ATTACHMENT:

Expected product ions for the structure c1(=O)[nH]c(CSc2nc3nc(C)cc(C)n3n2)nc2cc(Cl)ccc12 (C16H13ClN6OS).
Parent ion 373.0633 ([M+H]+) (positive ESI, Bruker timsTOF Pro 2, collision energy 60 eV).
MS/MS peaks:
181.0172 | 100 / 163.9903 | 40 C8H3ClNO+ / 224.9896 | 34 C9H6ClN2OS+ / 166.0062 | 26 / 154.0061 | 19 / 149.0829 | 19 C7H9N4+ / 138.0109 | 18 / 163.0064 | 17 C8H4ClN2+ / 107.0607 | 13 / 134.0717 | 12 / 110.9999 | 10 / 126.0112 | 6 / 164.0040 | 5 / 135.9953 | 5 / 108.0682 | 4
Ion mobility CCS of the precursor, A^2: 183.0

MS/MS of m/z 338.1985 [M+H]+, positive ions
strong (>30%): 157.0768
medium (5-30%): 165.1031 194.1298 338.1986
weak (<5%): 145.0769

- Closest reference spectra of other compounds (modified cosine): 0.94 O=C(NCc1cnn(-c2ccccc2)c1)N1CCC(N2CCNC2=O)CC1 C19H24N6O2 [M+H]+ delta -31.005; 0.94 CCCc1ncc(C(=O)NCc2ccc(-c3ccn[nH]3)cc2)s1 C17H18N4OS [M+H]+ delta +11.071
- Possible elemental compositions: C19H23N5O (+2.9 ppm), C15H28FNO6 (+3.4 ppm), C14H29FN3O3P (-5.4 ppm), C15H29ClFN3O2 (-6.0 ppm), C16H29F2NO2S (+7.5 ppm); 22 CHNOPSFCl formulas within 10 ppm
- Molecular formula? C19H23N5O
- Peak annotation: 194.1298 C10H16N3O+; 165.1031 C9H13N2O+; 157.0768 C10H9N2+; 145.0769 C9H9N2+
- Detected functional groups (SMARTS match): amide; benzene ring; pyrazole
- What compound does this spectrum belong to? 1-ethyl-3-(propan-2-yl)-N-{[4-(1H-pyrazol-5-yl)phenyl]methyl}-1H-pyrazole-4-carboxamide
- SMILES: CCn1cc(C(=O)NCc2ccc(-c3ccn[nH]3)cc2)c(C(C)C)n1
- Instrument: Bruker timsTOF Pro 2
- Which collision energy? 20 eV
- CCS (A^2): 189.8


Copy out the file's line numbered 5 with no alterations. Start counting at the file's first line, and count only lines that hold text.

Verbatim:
Ion mobility CCS of the precursor, A^2: 183.0